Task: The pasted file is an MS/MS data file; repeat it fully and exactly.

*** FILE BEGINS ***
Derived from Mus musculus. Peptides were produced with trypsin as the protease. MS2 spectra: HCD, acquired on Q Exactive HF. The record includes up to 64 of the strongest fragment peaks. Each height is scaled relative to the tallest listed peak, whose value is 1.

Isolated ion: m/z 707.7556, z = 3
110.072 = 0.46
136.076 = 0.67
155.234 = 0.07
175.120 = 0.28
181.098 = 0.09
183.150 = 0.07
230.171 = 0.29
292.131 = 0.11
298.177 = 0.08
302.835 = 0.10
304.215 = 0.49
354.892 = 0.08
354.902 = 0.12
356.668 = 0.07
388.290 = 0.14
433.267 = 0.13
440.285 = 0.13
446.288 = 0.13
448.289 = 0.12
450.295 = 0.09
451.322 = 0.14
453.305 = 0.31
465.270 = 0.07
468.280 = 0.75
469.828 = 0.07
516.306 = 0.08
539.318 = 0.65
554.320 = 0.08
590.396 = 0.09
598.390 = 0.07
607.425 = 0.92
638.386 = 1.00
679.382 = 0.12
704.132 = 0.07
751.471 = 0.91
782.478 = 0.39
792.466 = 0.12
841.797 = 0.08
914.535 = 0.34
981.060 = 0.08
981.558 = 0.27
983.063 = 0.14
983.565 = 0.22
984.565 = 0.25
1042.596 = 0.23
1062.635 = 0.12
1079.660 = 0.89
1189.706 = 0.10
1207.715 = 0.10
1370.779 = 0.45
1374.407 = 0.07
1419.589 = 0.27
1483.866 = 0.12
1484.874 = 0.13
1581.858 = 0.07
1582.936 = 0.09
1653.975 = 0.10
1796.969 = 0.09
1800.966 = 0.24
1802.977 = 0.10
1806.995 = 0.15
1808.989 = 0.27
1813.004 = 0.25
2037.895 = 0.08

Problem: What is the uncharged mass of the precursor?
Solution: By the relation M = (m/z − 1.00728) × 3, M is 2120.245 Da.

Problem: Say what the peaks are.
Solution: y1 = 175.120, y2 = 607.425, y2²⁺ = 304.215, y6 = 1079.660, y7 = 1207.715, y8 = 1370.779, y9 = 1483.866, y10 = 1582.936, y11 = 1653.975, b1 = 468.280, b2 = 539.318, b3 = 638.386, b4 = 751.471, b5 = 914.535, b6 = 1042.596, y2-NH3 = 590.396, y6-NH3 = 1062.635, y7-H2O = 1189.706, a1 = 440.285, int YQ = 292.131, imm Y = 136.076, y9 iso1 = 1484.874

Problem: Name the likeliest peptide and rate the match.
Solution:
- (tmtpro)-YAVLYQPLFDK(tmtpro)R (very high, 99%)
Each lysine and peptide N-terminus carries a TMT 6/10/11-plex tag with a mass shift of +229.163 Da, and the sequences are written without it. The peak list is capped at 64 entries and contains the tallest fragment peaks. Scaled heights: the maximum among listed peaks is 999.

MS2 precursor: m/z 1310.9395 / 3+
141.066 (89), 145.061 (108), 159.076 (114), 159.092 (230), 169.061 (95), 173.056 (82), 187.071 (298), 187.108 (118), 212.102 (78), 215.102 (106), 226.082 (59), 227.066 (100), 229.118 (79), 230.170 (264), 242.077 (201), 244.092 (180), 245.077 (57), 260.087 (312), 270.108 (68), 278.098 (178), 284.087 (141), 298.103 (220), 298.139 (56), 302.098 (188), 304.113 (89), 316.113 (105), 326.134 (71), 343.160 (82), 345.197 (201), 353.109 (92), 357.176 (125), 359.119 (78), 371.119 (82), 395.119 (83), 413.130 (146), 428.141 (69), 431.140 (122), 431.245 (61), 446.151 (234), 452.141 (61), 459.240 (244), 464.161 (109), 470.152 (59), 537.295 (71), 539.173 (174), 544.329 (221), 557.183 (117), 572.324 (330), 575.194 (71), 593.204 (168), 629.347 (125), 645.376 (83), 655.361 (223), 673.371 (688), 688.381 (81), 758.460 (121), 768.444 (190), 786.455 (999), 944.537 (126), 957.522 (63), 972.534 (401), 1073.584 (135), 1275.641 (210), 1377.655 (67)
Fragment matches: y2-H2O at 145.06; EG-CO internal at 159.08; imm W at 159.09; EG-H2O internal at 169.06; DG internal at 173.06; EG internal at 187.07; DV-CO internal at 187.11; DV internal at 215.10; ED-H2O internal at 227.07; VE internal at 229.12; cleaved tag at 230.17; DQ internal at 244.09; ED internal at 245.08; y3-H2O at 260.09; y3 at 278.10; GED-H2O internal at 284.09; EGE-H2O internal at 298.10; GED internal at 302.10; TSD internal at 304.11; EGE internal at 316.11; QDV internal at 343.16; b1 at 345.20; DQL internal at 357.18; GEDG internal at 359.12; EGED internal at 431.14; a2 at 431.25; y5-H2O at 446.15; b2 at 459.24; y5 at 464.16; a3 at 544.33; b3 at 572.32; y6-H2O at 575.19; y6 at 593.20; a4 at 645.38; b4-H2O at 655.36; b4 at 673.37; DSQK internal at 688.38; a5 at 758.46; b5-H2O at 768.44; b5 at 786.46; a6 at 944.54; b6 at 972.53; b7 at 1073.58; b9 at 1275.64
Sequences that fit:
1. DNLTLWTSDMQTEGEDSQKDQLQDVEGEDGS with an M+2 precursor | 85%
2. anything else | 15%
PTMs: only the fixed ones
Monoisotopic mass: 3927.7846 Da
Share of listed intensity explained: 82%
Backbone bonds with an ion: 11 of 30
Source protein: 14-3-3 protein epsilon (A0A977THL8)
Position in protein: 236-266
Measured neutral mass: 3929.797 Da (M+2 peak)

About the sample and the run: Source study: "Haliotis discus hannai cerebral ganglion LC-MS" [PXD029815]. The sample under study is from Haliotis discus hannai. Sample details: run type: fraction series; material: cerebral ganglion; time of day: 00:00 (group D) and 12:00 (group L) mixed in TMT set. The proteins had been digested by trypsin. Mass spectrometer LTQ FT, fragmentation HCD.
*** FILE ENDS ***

Derived from Mus musculus. Peptides were produced with trypsin as the protease. MS2 spectra: HCD, acquired on Q Exactive HF. The record includes up to 64 of the strongest fragment peaks. Each height is scaled relative to the tallest listed peak, whose value is 1.

Isolated ion: m/z 707.7556, z = 3
110.072 = 0.46
136.076 = 0.67
155.234 = 0.07
175.120 = 0.28
181.098 = 0.09
183.150 = 0.07
230.171 = 0.29
292.131 = 0.11
298.177 = 0.08
302.835 = 0.10
304.215 = 0.49
354.892 = 0.08
354.902 = 0.12
356.668 = 0.07
388.290 = 0.14
433.267 = 0.13
440.285 = 0.13
446.288 = 0.13
448.289 = 0.12
450.295 = 0.09
451.322 = 0.14
453.305 = 0.31
465.270 = 0.07
468.280 = 0.75
469.828 = 0.07
516.306 = 0.08
539.318 = 0.65
554.320 = 0.08
590.396 = 0.09
598.390 = 0.07
607.425 = 0.92
638.386 = 1.00
679.382 = 0.12
704.132 = 0.07
751.471 = 0.91
782.478 = 0.39
792.466 = 0.12
841.797 = 0.08
914.535 = 0.34
981.060 = 0.08
981.558 = 0.27
983.063 = 0.14
983.565 = 0.22
984.565 = 0.25
1042.596 = 0.23
1062.635 = 0.12
1079.660 = 0.89
1189.706 = 0.10
1207.715 = 0.10
1370.779 = 0.45
1374.407 = 0.07
1419.589 = 0.27
1483.866 = 0.12
1484.874 = 0.13
1581.858 = 0.07
1582.936 = 0.09
1653.975 = 0.10
1796.969 = 0.09
1800.966 = 0.24
1802.977 = 0.10
1806.995 = 0.15
1808.989 = 0.27
1813.004 = 0.25
2037.895 = 0.08

Problem: What is the uncharged mass of the precursor?
Solution: By the relation M = (m/z − 1.00728) × 3, M is 2120.245 Da.

Problem: Say what the peaks are.
Solution: y1 = 175.120, y2 = 607.425, y2²⁺ = 304.215, y6 = 1079.660, y7 = 1207.715, y8 = 1370.779, y9 = 1483.866, y10 = 1582.936, y11 = 1653.975, b1 = 468.280, b2 = 539.318, b3 = 638.386, b4 = 751.471, b5 = 914.535, b6 = 1042.596, y2-NH3 = 590.396, y6-NH3 = 1062.635, y7-H2O = 1189.706, a1 = 440.285, int YQ = 292.131, imm Y = 136.076, y9 iso1 = 1484.874

Problem: Name the likeliest peptide and rate the match.
Solution:
- (tmtpro)-YAVLYQPLFDK(tmtpro)R (very high, 99%)
Each lysine and peptide N-terminus carries a TMT 6/10/11-plex tag with a mass shift of +229.163 Da, and the sequences are written without it. The peak list is capped at 64 entries and contains the tallest fragment peaks. Scaled heights: the maximum among listed peaks is 999.

MS2 precursor: m/z 1310.9395 / 3+
141.066 (89), 145.061 (108), 159.076 (114), 159.092 (230), 169.061 (95), 173.056 (82), 187.071 (298), 187.108 (118), 212.102 (78), 215.102 (106), 226.082 (59), 227.066 (100), 229.118 (79), 230.170 (264), 242.077 (201), 244.092 (180), 245.077 (57), 260.087 (312), 270.108 (68), 278.098 (178), 284.087 (141), 298.103 (220), 298.139 (56), 302.098 (188), 304.113 (89), 316.113 (105), 326.134 (71), 343.160 (82), 345.197 (201), 353.109 (92), 357.176 (125), 359.119 (78), 371.119 (82), 395.119 (83), 413.130 (146), 428.141 (69), 431.140 (122), 431.245 (61), 446.151 (234), 452.141 (61), 459.240 (244), 464.161 (109), 470.152 (59), 537.295 (71), 539.173 (174), 544.329 (221), 557.183 (117), 572.324 (330), 575.194 (71), 593.204 (168), 629.347 (125), 645.376 (83), 655.361 (223), 673.371 (688), 688.381 (81), 758.460 (121), 768.444 (190), 786.455 (999), 944.537 (126), 957.522 (63), 972.534 (401), 1073.584 (135), 1275.641 (210), 1377.655 (67)
Fragment matches: y2-H2O at 145.06; EG-CO internal at 159.08; imm W at 159.09; EG-H2O internal at 169.06; DG internal at 173.06; EG internal at 187.07; DV-CO internal at 187.11; DV internal at 215.10; ED-H2O internal at 227.07; VE internal at 229.12; cleaved tag at 230.17; DQ internal at 244.09; ED internal at 245.08; y3-H2O at 260.09; y3 at 278.10; GED-H2O internal at 284.09; EGE-H2O internal at 298.10; GED internal at 302.10; TSD internal at 304.11; EGE internal at 316.11; QDV internal at 343.16; b1 at 345.20; DQL internal at 357.18; GEDG internal at 359.12; EGED internal at 431.14; a2 at 431.25; y5-H2O at 446.15; b2 at 459.24; y5 at 464.16; a3 at 544.33; b3 at 572.32; y6-H2O at 575.19; y6 at 593.20; a4 at 645.38; b4-H2O at 655.36; b4 at 673.37; DSQK internal at 688.38; a5 at 758.46; b5-H2O at 768.44; b5 at 786.46; a6 at 944.54; b6 at 972.53; b7 at 1073.58; b9 at 1275.64
Sequences that fit:
1. DNLTLWTSDMQTEGEDSQKDQLQDVEGEDGS with an M+2 precursor | 85%
2. anything else | 15%
PTMs: only the fixed ones
Monoisotopic mass: 3927.7846 Da
Share of listed intensity explained: 82%
Backbone bonds with an ion: 11 of 30
Source protein: 14-3-3 protein epsilon (A0A977THL8)
Position in protein: 236-266
Measured neutral mass: 3929.797 Da (M+2 peak)

About the sample and the run: Source study: "Haliotis discus hannai cerebral ganglion LC-MS" [PXD029815]. The sample under study is from Haliotis discus hannai. Sample details: run type: fraction series; material: cerebral ganglion; time of day: 00:00 (group D) and 12:00 (group L) mixed in TMT set. The proteins had been digested by trypsin. Mass spectrometer LTQ FT, fragmentation HCD.